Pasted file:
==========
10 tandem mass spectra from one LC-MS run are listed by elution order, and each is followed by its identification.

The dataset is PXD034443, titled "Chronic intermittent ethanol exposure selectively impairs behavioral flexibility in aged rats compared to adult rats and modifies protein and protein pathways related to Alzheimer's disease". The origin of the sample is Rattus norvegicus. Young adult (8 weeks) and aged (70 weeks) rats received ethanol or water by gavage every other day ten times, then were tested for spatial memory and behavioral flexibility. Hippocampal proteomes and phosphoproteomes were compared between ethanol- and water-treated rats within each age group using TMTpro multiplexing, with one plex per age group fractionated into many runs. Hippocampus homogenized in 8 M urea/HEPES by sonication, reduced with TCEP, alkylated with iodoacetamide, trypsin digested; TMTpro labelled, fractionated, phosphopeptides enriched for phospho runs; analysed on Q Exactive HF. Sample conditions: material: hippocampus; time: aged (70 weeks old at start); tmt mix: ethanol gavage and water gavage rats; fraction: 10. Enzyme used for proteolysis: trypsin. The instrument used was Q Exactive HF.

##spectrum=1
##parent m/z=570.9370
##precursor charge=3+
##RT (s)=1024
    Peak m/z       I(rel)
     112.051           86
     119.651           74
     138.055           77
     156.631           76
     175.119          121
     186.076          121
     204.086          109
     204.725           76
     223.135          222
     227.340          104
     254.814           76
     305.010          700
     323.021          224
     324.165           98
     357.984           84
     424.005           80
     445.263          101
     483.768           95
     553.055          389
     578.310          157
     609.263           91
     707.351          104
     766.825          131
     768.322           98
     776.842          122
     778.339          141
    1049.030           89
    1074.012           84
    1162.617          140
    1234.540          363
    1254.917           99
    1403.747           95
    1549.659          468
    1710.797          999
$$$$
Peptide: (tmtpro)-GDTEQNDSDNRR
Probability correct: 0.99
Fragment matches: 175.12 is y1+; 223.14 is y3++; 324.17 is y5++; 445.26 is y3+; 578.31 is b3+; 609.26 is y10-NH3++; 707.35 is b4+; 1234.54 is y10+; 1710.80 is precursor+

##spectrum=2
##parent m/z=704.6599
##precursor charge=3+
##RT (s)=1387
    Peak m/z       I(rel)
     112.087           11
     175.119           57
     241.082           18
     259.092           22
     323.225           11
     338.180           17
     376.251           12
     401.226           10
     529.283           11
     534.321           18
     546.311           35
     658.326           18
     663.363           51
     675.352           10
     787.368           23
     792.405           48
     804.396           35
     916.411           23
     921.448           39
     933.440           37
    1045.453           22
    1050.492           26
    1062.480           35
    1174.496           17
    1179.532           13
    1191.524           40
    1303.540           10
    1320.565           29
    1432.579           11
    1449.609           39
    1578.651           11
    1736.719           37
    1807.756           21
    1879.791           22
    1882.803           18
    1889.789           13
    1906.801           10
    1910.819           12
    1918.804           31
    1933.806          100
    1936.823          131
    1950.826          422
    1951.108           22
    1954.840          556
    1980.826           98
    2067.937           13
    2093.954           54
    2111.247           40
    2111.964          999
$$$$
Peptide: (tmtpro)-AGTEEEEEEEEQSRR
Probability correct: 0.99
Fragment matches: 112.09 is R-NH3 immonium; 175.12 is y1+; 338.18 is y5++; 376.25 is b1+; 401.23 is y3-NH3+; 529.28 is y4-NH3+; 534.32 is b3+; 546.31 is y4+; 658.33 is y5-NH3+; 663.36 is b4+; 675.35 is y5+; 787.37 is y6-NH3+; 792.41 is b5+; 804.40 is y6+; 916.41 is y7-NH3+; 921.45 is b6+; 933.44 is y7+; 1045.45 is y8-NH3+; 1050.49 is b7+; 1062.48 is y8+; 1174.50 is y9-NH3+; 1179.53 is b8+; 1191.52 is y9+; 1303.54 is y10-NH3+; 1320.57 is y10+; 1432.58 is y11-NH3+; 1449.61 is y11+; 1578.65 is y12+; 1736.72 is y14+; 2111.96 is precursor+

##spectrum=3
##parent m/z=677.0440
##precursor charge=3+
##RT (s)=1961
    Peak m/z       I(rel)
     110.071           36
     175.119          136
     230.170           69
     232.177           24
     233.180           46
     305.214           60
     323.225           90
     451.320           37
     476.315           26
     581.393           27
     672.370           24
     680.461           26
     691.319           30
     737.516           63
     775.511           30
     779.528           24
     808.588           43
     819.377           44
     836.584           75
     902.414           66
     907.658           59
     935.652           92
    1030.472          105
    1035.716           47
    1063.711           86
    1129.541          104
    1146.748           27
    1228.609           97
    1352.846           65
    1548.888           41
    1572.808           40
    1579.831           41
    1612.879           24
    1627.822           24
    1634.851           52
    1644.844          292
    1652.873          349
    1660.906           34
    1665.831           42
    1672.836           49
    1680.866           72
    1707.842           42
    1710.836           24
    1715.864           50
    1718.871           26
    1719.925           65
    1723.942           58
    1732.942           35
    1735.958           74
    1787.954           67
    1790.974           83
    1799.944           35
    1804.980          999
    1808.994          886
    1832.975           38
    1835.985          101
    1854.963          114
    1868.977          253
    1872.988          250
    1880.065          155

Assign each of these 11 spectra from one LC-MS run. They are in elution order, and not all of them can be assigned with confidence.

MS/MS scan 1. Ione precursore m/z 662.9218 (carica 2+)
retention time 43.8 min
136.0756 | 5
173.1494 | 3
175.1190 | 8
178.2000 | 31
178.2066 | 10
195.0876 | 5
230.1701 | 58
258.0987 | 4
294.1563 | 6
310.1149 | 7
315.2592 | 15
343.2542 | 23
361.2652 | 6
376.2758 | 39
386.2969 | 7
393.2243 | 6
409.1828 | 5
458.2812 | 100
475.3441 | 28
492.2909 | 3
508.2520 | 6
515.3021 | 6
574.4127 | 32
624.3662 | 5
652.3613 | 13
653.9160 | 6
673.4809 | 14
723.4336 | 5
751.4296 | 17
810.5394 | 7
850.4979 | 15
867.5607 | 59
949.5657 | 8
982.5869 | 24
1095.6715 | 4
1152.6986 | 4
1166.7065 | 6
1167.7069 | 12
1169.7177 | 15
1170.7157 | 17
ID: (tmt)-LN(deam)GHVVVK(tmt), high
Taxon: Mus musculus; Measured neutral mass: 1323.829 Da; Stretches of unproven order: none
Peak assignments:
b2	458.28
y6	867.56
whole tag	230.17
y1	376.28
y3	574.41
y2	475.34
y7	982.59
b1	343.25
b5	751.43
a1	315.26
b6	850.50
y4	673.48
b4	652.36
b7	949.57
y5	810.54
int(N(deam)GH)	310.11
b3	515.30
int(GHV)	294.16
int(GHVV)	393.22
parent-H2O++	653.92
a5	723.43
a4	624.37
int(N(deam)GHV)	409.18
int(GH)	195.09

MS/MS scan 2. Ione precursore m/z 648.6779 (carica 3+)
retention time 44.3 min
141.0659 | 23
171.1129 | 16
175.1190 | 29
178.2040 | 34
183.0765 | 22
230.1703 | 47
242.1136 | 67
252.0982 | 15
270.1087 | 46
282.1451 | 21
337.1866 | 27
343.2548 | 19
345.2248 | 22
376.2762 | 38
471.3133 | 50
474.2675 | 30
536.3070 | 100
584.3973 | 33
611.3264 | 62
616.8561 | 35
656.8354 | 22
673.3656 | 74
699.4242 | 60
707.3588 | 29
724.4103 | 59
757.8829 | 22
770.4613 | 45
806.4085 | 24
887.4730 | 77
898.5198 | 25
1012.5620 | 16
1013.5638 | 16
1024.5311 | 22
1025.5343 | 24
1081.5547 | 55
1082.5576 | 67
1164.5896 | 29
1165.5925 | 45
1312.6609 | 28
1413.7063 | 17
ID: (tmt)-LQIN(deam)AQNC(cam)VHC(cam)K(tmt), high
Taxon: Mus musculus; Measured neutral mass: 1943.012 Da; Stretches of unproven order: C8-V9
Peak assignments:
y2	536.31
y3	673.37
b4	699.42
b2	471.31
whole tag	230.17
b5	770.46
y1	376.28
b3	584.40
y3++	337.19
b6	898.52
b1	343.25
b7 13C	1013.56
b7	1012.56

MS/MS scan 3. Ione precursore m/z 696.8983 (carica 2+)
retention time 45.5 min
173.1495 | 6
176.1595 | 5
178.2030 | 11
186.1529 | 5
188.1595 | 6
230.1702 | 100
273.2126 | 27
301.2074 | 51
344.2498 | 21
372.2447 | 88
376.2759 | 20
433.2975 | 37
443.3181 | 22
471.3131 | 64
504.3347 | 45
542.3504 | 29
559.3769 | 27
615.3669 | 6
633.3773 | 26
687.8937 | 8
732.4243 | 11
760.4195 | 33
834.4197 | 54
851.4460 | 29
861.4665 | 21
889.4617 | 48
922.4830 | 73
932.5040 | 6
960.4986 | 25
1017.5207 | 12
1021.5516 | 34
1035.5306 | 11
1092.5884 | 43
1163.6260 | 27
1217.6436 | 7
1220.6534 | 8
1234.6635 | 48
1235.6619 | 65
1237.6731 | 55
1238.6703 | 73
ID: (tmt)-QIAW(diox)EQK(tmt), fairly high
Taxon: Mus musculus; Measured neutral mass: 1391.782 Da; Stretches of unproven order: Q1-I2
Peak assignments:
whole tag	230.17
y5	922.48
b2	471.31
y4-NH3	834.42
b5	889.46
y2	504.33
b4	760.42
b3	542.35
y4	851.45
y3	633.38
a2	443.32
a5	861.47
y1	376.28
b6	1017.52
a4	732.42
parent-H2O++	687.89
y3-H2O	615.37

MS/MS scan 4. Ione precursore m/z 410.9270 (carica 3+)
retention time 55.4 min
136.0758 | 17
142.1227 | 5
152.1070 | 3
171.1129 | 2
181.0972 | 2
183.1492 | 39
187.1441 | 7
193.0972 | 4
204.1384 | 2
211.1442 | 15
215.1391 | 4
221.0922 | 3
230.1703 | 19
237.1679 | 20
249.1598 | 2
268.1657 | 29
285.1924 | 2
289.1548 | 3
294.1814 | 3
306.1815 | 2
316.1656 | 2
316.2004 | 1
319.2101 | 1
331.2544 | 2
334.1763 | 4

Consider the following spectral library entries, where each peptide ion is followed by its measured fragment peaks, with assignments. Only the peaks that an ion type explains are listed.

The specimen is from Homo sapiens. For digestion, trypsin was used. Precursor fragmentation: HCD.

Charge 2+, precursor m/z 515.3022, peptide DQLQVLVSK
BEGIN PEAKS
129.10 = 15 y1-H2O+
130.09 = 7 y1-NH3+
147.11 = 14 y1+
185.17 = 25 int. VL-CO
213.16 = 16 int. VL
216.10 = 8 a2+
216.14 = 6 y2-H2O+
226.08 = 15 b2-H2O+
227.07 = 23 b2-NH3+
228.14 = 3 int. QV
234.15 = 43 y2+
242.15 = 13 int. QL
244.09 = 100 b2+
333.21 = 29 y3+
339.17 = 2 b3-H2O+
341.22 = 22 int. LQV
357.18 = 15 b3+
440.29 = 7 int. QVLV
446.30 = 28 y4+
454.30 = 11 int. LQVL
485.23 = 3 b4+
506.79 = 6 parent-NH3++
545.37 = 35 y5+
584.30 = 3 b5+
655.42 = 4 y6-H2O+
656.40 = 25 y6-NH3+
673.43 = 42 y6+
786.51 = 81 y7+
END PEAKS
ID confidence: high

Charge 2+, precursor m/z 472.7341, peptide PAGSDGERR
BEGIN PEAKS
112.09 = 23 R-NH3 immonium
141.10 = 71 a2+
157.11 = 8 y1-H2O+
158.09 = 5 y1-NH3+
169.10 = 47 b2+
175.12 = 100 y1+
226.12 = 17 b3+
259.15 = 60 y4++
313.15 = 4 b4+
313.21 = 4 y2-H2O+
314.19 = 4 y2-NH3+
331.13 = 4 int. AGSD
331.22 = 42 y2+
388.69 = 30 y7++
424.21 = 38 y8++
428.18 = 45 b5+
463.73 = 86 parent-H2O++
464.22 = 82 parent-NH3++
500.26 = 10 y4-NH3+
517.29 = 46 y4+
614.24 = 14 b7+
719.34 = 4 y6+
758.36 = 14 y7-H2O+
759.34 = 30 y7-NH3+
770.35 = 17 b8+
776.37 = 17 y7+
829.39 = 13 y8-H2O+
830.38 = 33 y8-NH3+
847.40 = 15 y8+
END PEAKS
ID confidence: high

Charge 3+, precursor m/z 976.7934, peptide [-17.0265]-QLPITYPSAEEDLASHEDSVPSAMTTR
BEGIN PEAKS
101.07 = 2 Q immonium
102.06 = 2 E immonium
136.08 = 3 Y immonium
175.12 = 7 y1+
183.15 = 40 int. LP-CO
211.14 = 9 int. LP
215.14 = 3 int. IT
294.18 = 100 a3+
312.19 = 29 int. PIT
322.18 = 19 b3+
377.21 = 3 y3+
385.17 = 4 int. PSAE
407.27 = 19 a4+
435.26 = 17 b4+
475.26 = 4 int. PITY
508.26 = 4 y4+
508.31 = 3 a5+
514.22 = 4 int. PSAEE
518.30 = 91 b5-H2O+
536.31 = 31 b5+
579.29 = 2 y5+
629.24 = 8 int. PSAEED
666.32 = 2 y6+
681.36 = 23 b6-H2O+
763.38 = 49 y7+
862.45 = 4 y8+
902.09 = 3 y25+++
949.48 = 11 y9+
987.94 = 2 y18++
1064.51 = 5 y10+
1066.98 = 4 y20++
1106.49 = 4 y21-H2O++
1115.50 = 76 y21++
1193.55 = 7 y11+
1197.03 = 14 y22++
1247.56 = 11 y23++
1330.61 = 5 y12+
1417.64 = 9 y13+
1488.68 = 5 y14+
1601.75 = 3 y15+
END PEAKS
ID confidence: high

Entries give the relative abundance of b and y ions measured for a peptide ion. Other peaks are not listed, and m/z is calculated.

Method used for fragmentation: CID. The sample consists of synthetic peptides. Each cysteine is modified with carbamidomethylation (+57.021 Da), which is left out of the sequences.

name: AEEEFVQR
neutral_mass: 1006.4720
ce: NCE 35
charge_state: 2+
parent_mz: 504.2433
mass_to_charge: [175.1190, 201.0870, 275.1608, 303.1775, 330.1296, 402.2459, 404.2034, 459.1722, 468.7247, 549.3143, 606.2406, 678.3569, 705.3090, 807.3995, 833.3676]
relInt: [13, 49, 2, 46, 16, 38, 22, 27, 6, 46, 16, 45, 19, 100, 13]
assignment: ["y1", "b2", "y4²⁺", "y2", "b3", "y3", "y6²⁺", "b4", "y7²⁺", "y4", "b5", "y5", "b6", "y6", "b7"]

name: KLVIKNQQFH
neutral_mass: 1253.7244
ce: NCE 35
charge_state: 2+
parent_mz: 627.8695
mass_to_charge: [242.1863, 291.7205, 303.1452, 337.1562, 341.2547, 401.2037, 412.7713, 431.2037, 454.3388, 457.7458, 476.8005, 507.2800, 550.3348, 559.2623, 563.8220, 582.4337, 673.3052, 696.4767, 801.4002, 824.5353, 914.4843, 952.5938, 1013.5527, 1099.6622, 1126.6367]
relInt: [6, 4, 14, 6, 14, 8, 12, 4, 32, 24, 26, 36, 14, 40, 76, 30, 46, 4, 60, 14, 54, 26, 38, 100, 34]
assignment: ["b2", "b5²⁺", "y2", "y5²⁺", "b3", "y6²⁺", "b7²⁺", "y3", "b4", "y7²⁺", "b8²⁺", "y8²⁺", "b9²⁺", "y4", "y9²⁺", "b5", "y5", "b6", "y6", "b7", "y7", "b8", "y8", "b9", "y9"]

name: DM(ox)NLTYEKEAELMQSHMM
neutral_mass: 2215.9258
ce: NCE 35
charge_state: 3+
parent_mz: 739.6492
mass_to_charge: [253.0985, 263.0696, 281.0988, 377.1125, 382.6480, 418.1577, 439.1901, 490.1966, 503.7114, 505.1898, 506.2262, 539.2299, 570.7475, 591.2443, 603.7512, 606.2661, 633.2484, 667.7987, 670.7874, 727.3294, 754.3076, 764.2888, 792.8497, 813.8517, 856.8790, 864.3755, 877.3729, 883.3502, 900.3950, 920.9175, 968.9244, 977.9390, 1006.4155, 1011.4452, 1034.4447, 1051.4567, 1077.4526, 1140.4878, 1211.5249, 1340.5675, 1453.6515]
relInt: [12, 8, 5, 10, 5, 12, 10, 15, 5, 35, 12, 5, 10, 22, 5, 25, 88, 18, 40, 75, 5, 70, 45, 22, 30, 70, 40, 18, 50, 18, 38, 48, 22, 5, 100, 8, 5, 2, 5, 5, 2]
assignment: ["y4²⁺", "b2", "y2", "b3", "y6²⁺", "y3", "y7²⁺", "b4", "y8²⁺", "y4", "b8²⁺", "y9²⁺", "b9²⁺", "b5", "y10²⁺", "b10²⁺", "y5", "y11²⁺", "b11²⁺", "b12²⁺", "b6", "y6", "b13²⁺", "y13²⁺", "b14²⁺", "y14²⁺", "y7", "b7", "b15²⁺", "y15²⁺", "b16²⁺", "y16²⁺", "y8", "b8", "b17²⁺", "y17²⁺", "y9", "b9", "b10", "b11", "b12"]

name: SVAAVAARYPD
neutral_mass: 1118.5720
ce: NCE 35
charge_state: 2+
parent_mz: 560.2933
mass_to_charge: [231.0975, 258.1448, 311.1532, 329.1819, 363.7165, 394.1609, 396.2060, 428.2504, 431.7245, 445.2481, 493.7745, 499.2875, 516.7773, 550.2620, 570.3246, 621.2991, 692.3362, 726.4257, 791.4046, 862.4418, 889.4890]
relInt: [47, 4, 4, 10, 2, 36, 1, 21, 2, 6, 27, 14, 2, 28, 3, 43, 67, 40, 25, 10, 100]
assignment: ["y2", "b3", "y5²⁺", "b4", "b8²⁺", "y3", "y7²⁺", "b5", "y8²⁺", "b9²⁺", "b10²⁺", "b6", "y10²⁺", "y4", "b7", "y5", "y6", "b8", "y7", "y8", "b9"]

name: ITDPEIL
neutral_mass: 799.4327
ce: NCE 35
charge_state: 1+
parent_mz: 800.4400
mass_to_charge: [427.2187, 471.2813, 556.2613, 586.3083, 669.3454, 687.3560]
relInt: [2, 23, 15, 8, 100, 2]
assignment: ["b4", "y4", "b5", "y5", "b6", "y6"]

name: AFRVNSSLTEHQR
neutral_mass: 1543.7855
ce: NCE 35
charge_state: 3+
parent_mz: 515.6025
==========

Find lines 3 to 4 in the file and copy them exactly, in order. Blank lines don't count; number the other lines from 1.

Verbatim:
##spectrum=1
##parent m/z=570.9370